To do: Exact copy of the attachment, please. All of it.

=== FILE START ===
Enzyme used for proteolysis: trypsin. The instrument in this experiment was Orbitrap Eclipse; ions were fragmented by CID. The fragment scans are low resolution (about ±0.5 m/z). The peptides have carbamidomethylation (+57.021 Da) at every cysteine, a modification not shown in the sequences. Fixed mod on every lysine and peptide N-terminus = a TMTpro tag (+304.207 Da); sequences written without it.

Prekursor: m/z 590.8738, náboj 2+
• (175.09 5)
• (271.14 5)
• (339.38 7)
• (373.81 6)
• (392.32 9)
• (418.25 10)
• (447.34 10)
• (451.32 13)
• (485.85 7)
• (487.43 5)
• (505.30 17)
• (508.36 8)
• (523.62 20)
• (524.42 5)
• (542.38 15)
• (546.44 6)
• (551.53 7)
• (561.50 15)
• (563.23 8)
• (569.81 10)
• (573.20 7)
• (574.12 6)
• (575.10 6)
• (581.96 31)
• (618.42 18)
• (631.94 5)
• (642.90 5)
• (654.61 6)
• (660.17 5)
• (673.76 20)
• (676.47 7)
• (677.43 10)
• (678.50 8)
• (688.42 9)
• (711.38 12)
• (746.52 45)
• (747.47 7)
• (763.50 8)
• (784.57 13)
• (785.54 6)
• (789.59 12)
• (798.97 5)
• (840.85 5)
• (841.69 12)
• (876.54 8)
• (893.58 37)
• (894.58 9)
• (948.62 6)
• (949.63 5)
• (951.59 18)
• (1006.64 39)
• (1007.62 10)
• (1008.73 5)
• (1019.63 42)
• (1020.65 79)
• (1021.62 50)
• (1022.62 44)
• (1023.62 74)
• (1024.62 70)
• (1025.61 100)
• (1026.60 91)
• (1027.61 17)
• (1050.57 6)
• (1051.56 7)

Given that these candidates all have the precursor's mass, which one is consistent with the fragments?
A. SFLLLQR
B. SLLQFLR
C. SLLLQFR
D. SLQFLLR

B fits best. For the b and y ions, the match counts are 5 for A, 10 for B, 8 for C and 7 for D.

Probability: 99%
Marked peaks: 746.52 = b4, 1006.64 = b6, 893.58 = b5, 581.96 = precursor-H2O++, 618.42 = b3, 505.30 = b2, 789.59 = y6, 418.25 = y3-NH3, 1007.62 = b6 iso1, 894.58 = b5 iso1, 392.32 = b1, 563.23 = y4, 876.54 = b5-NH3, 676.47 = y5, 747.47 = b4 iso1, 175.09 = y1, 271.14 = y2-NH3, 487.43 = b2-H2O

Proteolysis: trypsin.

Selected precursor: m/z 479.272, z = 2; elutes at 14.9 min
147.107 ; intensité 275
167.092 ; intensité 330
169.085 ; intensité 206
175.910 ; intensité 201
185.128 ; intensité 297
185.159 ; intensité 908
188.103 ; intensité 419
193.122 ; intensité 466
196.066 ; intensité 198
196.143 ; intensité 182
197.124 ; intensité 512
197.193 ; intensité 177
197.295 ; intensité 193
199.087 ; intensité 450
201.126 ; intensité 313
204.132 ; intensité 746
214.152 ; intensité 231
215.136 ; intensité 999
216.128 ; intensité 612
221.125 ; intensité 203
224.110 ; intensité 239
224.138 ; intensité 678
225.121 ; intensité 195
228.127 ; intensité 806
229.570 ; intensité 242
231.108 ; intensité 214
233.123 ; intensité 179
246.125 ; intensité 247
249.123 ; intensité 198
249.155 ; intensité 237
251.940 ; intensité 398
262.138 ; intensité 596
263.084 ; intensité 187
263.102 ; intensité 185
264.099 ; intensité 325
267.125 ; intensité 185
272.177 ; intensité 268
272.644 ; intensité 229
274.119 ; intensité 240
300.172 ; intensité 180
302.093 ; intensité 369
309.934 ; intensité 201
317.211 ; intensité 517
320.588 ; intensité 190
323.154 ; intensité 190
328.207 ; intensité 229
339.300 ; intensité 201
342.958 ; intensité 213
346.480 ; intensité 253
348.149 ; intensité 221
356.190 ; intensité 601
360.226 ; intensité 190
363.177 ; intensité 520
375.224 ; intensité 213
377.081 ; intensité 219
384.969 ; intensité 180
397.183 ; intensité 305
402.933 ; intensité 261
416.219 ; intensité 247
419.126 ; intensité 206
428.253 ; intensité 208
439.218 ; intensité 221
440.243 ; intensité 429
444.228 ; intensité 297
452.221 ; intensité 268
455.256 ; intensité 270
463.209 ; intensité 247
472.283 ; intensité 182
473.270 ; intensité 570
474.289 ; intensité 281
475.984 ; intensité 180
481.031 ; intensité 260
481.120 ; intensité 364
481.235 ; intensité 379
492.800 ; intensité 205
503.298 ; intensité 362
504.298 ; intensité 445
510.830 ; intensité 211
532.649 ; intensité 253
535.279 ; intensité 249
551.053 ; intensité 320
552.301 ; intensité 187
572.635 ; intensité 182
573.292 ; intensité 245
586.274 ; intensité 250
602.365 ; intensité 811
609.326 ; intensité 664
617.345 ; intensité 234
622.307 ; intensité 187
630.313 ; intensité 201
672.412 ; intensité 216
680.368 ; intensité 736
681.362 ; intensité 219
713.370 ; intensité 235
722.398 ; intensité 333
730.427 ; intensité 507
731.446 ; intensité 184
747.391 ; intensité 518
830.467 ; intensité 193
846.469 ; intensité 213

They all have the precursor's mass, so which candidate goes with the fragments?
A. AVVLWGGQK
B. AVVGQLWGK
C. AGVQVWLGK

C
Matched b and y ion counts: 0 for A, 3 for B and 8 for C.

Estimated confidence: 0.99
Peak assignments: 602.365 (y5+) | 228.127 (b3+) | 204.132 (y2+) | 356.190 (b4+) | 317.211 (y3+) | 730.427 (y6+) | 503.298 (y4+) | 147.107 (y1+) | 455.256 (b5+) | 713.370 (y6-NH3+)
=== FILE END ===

Enzyme used for proteolysis: trypsin. The instrument in this experiment was Orbitrap Eclipse; ions were fragmented by CID. The fragment scans are low resolution (about ±0.5 m/z). The peptides have carbamidomethylation (+57.021 Da) at every cysteine, a modification not shown in the sequences. Fixed mod on every lysine and peptide N-terminus = a TMTpro tag (+304.207 Da); sequences written without it.

Prekursor: m/z 590.8738, náboj 2+
• (175.09 5)
• (271.14 5)
• (339.38 7)
• (373.81 6)
• (392.32 9)
• (418.25 10)
• (447.34 10)
• (451.32 13)
• (485.85 7)
• (487.43 5)
• (505.30 17)
• (508.36 8)
• (523.62 20)
• (524.42 5)
• (542.38 15)
• (546.44 6)
• (551.53 7)
• (561.50 15)
• (563.23 8)
• (569.81 10)
• (573.20 7)
• (574.12 6)
• (575.10 6)
• (581.96 31)
• (618.42 18)
• (631.94 5)
• (642.90 5)
• (654.61 6)
• (660.17 5)
• (673.76 20)
• (676.47 7)
• (677.43 10)
• (678.50 8)
• (688.42 9)
• (711.38 12)
• (746.52 45)
• (747.47 7)
• (763.50 8)
• (784.57 13)
• (785.54 6)
• (789.59 12)
• (798.97 5)
• (840.85 5)
• (841.69 12)
• (876.54 8)
• (893.58 37)
• (894.58 9)
• (948.62 6)
• (949.63 5)
• (951.59 18)
• (1006.64 39)
• (1007.62 10)
• (1008.73 5)
• (1019.63 42)
• (1020.65 79)
• (1021.62 50)
• (1022.62 44)
• (1023.62 74)
• (1024.62 70)
• (1025.61 100)
• (1026.60 91)
• (1027.61 17)
• (1050.57 6)
• (1051.56 7)

Given that these candidates all have the precursor's mass, which one is consistent with the fragments?
A. SFLLLQR
B. SLLQFLR
C. SLLLQFR
D. SLQFLLR

B fits best. For the b and y ions, the match counts are 5 for A, 10 for B, 8 for C and 7 for D.

Probability: 99%
Marked peaks: 746.52 = b4, 1006.64 = b6, 893.58 = b5, 581.96 = precursor-H2O++, 618.42 = b3, 505.30 = b2, 789.59 = y6, 418.25 = y3-NH3, 1007.62 = b6 iso1, 894.58 = b5 iso1, 392.32 = b1, 563.23 = y4, 876.54 = b5-NH3, 676.47 = y5, 747.47 = b4 iso1, 175.09 = y1, 271.14 = y2-NH3, 487.43 = b2-H2O

Proteolysis: trypsin.

Selected precursor: m/z 479.272, z = 2; elutes at 14.9 min
147.107 ; intensité 275
167.092 ; intensité 330
169.085 ; intensité 206
175.910 ; intensité 201
185.128 ; intensité 297
185.159 ; intensité 908
188.103 ; intensité 419
193.122 ; intensité 466
196.066 ; intensité 198
196.143 ; intensité 182
197.124 ; intensité 512
197.193 ; intensité 177
197.295 ; intensité 193
199.087 ; intensité 450
201.126 ; intensité 313
204.132 ; intensité 746
214.152 ; intensité 231
215.136 ; intensité 999
216.128 ; intensité 612
221.125 ; intensité 203
224.110 ; intensité 239
224.138 ; intensité 678
225.121 ; intensité 195
228.127 ; intensité 806
229.570 ; intensité 242
231.108 ; intensité 214
233.123 ; intensité 179
246.125 ; intensité 247
249.123 ; intensité 198
249.155 ; intensité 237
251.940 ; intensité 398
262.138 ; intensité 596
263.084 ; intensité 187
263.102 ; intensité 185
264.099 ; intensité 325
267.125 ; intensité 185
272.177 ; intensité 268
272.644 ; intensité 229
274.119 ; intensité 240
300.172 ; intensité 180
302.093 ; intensité 369
309.934 ; intensité 201
317.211 ; intensité 517
320.588 ; intensité 190
323.154 ; intensité 190
328.207 ; intensité 229
339.300 ; intensité 201
342.958 ; intensité 213
346.480 ; intensité 253
348.149 ; intensité 221
356.190 ; intensité 601
360.226 ; intensité 190
363.177 ; intensité 520
375.224 ; intensité 213
377.081 ; intensité 219
384.969 ; intensité 180
397.183 ; intensité 305
402.933 ; intensité 261
416.219 ; intensité 247
419.126 ; intensité 206
428.253 ; intensité 208
439.218 ; intensité 221
440.243 ; intensité 429
444.228 ; intensité 297
452.221 ; intensité 268
455.256 ; intensité 270
463.209 ; intensité 247
472.283 ; intensité 182
473.270 ; intensité 570
474.289 ; intensité 281
475.984 ; intensité 180
481.031 ; intensité 260
481.120 ; intensité 364
481.235 ; intensité 379
492.800 ; intensité 205
503.298 ; intensité 362
504.298 ; intensité 445
510.830 ; intensité 211
532.649 ; intensité 253
535.279 ; intensité 249
551.053 ; intensité 320
552.301 ; intensité 187
572.635 ; intensité 182
573.292 ; intensité 245
586.274 ; intensité 250
602.365 ; intensité 811
609.326 ; intensité 664
617.345 ; intensité 234
622.307 ; intensité 187
630.313 ; intensité 201
672.412 ; intensité 216
680.368 ; intensité 736
681.362 ; intensité 219
713.370 ; intensité 235
722.398 ; intensité 333
730.427 ; intensité 507
731.446 ; intensité 184
747.391 ; intensité 518
830.467 ; intensité 193
846.469 ; intensité 213

They all have the precursor's mass, so which candidate goes with the fragments?
A. AVVLWGGQK
B. AVVGQLWGK
C. AGVQVWLGK

C
Matched b and y ion counts: 0 for A, 3 for B and 8 for C.

Estimated confidence: 0.99
Peak assignments: 602.365 (y5+) | 228.127 (b3+) | 204.132 (y2+) | 356.190 (b4+) | 317.211 (y3+) | 730.427 (y6+) | 503.298 (y4+) | 147.107 (y1+) | 455.256 (b5+) | 713.370 (y6-NH3+)